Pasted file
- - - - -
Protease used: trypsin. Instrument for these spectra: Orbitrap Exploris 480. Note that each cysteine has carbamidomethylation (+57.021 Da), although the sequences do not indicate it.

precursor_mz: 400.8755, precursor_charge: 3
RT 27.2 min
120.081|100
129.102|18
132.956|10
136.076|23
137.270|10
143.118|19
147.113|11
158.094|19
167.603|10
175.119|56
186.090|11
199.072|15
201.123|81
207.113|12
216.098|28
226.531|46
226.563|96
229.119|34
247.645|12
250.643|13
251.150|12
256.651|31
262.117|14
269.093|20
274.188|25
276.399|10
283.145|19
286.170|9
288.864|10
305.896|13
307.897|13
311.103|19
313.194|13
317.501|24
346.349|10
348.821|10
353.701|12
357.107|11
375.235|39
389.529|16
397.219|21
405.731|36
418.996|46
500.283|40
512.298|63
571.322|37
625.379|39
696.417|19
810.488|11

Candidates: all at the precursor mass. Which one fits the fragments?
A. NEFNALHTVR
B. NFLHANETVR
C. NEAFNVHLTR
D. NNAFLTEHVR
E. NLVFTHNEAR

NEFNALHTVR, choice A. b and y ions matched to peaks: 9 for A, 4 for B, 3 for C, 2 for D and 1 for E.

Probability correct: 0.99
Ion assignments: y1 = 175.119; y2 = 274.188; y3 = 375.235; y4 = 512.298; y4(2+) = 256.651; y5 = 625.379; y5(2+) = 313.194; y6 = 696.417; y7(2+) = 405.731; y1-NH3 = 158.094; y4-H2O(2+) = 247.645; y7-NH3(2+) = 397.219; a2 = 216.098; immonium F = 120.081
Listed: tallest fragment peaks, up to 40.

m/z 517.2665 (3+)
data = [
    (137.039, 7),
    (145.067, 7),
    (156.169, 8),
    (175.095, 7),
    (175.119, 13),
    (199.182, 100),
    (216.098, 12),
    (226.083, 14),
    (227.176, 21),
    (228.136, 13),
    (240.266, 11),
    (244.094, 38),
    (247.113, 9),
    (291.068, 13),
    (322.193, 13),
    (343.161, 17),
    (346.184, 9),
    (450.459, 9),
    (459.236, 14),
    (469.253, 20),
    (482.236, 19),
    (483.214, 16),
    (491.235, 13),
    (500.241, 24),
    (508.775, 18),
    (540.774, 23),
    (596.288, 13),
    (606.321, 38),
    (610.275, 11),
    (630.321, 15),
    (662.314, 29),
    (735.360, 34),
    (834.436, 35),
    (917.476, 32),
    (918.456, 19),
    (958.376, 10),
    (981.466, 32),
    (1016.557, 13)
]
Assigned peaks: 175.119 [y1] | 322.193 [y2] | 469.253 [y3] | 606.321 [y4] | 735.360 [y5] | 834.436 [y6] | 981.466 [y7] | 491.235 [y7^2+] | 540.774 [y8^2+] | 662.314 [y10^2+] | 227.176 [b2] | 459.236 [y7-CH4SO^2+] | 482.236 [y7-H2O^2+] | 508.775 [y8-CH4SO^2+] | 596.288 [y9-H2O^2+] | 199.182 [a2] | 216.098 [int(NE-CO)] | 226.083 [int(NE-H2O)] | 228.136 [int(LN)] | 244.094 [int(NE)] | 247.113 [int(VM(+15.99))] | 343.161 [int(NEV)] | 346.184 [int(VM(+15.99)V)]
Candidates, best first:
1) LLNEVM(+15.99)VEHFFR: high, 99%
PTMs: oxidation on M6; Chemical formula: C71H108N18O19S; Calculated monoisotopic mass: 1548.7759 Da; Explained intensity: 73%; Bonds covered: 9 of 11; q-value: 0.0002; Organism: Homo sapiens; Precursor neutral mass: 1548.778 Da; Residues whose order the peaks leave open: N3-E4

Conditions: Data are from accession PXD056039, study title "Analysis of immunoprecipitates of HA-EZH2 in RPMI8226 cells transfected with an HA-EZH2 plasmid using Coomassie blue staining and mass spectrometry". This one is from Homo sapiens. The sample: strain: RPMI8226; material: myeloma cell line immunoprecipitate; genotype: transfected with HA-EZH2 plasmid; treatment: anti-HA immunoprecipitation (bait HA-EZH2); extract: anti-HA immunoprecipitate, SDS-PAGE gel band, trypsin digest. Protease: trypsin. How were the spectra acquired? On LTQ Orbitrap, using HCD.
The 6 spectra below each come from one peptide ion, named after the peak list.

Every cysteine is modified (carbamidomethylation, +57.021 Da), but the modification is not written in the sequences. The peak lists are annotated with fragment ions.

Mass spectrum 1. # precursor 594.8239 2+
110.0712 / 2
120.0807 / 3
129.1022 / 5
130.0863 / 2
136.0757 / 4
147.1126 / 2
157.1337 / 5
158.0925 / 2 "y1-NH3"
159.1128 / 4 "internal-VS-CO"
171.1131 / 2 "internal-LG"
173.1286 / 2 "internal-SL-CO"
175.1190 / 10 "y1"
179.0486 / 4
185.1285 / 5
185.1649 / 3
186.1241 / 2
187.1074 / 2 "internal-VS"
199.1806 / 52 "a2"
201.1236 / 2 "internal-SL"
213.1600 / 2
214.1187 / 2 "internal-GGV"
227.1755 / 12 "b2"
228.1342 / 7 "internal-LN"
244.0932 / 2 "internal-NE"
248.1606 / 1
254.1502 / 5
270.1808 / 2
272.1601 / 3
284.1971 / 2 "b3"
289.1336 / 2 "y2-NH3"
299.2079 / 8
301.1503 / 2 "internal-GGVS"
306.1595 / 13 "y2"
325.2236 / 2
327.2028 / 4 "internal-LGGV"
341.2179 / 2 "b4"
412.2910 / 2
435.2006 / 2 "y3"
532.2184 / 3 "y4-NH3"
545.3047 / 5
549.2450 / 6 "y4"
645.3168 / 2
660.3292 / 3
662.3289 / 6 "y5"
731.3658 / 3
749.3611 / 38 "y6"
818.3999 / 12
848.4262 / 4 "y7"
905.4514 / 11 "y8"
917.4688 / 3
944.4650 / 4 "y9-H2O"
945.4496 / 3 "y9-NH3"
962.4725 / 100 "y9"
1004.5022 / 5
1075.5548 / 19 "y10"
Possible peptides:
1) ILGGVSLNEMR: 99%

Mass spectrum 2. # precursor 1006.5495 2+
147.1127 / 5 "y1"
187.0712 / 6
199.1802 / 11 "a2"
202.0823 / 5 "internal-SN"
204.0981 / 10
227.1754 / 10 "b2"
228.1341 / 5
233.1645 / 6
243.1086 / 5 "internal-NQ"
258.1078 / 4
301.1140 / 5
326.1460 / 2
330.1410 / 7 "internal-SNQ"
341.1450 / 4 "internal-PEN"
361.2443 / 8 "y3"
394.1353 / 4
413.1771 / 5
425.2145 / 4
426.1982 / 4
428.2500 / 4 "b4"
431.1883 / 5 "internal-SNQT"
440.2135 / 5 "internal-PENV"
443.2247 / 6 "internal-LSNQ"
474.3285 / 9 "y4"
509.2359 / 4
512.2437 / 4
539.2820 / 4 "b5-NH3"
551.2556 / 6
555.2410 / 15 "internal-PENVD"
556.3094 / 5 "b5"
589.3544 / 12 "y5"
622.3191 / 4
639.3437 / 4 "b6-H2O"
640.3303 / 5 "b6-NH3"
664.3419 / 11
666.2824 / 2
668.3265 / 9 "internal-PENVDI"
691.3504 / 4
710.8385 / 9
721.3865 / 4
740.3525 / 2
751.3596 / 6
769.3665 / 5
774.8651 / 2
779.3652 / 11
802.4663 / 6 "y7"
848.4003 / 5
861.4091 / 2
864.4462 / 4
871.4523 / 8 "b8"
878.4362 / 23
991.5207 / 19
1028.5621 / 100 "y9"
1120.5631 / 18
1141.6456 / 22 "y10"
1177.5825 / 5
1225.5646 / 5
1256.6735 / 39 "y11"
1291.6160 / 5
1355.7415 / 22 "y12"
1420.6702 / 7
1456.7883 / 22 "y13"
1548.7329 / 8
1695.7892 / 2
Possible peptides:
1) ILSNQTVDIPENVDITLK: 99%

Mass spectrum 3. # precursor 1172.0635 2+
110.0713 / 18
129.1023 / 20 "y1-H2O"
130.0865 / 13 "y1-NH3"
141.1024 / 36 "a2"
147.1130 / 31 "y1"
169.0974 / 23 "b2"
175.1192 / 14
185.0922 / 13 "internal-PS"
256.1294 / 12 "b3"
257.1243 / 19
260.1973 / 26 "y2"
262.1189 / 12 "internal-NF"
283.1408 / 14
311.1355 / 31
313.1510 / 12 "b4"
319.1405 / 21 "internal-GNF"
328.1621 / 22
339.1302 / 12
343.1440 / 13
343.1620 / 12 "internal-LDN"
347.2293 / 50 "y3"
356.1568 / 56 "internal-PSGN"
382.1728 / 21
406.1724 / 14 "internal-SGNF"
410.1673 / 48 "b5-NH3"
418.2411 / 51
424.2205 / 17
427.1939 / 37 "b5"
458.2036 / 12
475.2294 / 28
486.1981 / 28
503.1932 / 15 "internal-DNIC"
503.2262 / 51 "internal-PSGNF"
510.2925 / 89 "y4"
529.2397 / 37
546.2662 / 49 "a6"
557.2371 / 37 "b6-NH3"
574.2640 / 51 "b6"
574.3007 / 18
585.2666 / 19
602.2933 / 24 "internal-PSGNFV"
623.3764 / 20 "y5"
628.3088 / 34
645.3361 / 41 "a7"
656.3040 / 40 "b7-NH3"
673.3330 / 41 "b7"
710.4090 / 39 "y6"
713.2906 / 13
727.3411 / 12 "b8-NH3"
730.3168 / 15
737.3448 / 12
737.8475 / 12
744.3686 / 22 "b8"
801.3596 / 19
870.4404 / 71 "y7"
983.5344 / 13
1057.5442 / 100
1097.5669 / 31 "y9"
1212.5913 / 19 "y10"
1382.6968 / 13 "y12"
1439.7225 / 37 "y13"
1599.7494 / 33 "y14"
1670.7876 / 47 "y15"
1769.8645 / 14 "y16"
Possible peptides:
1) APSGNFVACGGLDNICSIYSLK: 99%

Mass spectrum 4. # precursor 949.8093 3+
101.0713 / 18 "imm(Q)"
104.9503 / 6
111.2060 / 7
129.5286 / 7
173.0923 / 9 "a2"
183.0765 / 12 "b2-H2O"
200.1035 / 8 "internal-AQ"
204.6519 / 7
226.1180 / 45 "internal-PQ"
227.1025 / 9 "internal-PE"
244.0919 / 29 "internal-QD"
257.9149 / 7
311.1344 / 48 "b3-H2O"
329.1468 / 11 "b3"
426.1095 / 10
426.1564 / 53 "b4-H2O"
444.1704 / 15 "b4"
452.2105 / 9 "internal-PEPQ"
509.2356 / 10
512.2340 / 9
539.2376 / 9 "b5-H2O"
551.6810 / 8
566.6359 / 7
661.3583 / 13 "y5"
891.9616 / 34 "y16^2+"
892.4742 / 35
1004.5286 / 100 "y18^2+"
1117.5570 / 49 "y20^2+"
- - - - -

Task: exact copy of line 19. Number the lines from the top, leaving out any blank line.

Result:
226.531|46